Appearing in more than 175 films during a career that spanned a half-century, John Wayne became the personification of the Western hero and an American icon. Nearly thirty years after his death, he still consistently ranks among the most popular movie stars of all time.
Wayne was born Marion Morrison on May 26, 1907, in Winterset, Iowa. When he was six years old, his family moved to Glendale, California, where he acquired his nickname, Duke, based on the name of his Airedale terrier.
While attending the University of Southern California on a football scholarship, Wayne got a summer job with Fox Film Corporation. There, he drew the attention of director John Ford, and soon he was playing bit roles. His first starring role was in The Big Trail in 1930. Stories indicate it was the film’s director, Raoul Walsh, who urged Duke to change his name from Marion Morrison to John Wayne.
Stagecoach, released in 1939, made him a star. From that point on, his career never faltered. Though best known for his Westerns, his films also included WWII epics, police dramas and even romantic comedies. A few of his best known movies include Red River, The Searchers, The Alamo – in which he produced, directed and starred - McLintock!, The Green Berets and True Grit, for which he won an Oscar in 1969.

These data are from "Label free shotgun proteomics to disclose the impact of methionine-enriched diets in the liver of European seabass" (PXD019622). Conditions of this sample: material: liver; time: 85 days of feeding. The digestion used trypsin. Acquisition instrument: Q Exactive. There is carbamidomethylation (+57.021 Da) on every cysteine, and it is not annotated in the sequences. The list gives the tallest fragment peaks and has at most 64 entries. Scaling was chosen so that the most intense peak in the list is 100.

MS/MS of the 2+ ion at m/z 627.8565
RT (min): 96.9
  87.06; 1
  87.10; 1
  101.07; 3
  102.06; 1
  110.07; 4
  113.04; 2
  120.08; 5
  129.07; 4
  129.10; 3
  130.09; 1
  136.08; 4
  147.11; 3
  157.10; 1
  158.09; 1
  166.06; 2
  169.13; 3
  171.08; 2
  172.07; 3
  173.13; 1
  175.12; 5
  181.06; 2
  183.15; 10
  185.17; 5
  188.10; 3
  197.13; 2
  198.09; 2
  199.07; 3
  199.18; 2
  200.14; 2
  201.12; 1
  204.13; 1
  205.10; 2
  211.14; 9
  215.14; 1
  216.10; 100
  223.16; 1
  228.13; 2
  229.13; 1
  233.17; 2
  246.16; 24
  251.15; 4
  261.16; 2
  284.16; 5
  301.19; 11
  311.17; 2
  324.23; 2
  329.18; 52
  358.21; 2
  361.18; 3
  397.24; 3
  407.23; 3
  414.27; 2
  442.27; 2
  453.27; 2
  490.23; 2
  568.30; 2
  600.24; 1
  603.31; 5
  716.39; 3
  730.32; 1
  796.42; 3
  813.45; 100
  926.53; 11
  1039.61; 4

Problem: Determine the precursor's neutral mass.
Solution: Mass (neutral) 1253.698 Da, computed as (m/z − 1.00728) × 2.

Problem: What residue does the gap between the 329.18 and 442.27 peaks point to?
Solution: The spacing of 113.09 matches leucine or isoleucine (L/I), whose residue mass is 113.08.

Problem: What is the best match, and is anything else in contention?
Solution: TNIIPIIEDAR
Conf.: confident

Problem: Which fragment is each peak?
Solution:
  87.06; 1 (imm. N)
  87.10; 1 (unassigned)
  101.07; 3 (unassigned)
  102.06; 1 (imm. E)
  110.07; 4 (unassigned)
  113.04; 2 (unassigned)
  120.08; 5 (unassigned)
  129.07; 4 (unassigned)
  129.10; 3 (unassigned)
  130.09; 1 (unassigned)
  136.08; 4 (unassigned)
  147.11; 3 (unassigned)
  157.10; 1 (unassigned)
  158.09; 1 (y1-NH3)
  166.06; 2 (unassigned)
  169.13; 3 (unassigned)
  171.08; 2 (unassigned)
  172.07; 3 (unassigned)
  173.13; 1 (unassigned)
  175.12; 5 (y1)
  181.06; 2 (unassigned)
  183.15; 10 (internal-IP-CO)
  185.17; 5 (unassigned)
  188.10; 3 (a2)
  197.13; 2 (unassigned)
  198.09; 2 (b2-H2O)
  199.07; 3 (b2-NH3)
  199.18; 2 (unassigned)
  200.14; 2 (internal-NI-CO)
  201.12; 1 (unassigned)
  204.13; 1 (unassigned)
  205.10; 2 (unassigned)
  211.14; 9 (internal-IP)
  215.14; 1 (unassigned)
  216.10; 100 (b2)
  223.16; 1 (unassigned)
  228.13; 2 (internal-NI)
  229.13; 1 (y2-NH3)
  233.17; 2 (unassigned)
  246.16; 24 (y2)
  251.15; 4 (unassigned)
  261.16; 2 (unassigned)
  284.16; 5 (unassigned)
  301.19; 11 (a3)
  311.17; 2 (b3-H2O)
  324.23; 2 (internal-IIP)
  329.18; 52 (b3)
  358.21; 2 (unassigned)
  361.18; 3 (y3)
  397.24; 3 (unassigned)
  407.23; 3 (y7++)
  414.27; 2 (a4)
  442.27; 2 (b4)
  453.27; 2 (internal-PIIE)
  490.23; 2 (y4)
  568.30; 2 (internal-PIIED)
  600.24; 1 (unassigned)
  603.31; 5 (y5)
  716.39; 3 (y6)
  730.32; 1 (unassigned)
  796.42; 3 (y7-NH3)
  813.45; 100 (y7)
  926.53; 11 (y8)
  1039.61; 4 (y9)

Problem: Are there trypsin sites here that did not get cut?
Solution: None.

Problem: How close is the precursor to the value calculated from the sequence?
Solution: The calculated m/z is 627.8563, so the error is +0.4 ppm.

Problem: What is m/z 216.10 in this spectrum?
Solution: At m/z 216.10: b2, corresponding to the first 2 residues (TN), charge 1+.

Wayne also was a proud supporter of the military, and entertained the troops as part of the United Service Organization (USO) in WWII, and in Vietnam. Posthumously, he was awarded the Congressional Gold Medal, and in 1980 President Jimmy Carter awarded him the Presidential Medal of Freedom.
Wayne married three times and had seven children. Diagnosed with lung cancer in 1964, he used his illness to raise awareness of the disease. He beat the lung cancer, ultimately dying of stomach cancer June 11, 1979. After his death, his family established the John Wayne Cancer Foundation and the John Wayne Cancer Institute at St. John’s Hospital in Santa Monica, California in his memory.